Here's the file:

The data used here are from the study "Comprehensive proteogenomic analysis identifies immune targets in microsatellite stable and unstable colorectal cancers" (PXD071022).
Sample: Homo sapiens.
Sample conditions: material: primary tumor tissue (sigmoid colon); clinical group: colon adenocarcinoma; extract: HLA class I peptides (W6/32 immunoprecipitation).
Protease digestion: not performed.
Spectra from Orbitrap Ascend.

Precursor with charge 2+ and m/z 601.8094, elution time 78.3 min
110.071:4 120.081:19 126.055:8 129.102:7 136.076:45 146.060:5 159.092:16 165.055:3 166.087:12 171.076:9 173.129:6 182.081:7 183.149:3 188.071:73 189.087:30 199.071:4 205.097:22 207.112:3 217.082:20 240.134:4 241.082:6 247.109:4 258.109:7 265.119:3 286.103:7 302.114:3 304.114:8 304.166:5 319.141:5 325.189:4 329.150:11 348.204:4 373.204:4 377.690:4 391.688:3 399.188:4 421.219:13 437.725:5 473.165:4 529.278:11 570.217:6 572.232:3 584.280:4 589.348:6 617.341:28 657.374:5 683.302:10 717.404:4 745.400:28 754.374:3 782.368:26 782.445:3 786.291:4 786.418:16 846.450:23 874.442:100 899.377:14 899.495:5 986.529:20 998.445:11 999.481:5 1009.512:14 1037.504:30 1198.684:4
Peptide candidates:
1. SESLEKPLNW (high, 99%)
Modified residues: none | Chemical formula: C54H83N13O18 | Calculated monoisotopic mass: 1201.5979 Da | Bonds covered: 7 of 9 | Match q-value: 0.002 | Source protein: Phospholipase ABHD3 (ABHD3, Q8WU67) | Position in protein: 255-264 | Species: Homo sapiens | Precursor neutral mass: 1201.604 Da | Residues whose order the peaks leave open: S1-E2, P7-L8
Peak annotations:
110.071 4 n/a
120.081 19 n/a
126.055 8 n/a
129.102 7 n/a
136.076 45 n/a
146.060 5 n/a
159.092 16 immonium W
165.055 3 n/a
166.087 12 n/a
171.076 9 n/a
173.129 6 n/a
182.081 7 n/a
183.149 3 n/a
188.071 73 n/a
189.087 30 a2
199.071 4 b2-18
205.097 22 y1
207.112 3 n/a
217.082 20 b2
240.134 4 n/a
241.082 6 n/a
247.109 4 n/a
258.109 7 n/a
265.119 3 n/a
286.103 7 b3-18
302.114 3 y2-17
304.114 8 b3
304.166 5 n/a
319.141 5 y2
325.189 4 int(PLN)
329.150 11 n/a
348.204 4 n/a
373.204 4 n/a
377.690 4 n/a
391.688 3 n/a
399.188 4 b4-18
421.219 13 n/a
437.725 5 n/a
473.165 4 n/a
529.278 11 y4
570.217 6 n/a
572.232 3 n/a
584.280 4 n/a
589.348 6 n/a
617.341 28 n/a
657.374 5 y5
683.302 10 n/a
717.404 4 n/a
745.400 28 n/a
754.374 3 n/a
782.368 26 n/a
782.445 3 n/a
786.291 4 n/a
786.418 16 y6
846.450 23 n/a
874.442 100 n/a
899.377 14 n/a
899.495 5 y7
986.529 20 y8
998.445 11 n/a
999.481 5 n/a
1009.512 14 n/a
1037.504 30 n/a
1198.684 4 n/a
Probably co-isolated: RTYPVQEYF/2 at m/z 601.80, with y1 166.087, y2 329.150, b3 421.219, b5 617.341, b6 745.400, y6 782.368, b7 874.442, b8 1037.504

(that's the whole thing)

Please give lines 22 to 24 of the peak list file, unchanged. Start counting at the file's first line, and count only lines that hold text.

173.129 6 n/a
182.081 7 n/a
183.149 3 n/a